I’ve written here before about research that has shown that having a gun in your home significantly increases your risk of death — and that of your spouse and children.
Gun rights advocates have criticized such research, however, partly on the basis that it used population-level data, which can show only an association between the overall prevalence of gun ownership and homicide and suicide rates.
“That’s like noting,” wrote one critic, “that possessing a parachute is strongly associated with being injured while jumping from a plane, then concluding that skydivers would be better off unencumbered by safety equipment.”
So, a team of researchers from the University of California, San Francisco decided to conduct a meta-analysis of recent gun-violence studies that looked only at individual-level data. In other words, they reviewed only those studies that had traced specific homicide or suicide victims to homes where guns were readily accessible.
They identified 15 such studies that had been conducted between 1988 and 2005. All but two were done in the United States. Only one of the 15 studies did not find a significant increase in gun deaths among people with ready home access to a firearm. Interestingly, that study was conducted in New Zealand, which has very strict gun regulations.
Guns rights advocates won’t be any happier with these new findings, which were published earlier this week in the journal Annals of Internal Medicine, than they were with the previous ones. For the meta-analysis found that people who have access to a firearm in their home are twice as likely to be killed and three times more likely to commit suicide than those who live in homes without guns.
The study also found some interesting gender differences. Men with home access to a firearm were almost four times more likely than women to commit suicide with a gun. Women who live in a home with ready access to a gun, on the other hand, were three times more likely to be the victim of a homicide.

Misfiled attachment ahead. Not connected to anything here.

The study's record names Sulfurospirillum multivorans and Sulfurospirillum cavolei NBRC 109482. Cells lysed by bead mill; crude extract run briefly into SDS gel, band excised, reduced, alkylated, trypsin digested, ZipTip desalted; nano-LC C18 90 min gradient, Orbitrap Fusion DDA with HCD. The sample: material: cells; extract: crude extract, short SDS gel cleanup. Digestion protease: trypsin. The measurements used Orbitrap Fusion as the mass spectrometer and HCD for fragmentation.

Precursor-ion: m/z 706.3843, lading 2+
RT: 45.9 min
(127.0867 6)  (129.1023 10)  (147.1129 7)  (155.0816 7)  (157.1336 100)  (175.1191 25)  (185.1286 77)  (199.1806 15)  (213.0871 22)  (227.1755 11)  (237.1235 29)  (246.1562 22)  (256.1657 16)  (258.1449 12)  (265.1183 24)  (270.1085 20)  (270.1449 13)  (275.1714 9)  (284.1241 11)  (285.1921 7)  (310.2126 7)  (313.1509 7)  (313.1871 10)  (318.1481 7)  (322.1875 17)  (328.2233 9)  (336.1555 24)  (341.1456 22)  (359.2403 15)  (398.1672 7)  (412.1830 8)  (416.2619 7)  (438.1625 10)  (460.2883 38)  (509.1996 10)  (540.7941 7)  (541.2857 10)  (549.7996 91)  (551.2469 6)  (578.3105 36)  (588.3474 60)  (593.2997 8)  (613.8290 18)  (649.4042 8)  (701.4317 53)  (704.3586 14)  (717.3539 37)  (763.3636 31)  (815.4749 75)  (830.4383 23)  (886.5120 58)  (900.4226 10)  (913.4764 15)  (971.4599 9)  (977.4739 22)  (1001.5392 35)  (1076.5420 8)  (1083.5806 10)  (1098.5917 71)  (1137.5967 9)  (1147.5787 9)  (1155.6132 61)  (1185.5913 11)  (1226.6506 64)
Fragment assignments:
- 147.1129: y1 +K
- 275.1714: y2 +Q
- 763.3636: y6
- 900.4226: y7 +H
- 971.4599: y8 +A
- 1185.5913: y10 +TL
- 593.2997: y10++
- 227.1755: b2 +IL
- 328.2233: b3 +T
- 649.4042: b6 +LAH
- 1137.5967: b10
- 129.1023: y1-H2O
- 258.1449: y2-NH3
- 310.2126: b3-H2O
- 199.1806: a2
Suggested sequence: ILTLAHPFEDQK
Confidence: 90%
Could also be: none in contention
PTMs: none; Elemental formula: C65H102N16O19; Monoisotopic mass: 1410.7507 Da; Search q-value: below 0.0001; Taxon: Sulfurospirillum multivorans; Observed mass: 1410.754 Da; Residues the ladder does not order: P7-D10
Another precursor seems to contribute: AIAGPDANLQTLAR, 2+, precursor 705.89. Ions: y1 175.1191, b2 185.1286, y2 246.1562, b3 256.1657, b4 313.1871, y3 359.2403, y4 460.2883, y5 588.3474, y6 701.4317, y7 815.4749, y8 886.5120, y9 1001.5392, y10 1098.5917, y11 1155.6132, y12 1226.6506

The finding that women are much more likely than men to be shot and killed with a gun suggests, say the study’s authors, that domestic violence plays a primary role in those deaths.
As background information in the study points out, gun ownership is more prevalent in the United States than in any other country: More than one-third of all U.S. households have firearms.
Each year, an estimated 31,000 Americans die as a result of gunshot wounds, according to the Centers for Disease Control and Prevention. In 2009, almost 52 percent of suicide deaths and almost 67 percent of homicide deaths in the U.S. were gun-related.
The annual rate of suicide by firearms is higher in the U.S. than in any other country with reported data (6.3 suicides for each 100,000 residents). In addition, we have the highest rate of firearm-related homicide among high-income countries (7.1 homicides for every 100,000 residents).
The study can be downloaded and read in full on the Annals of Internal Medicine website.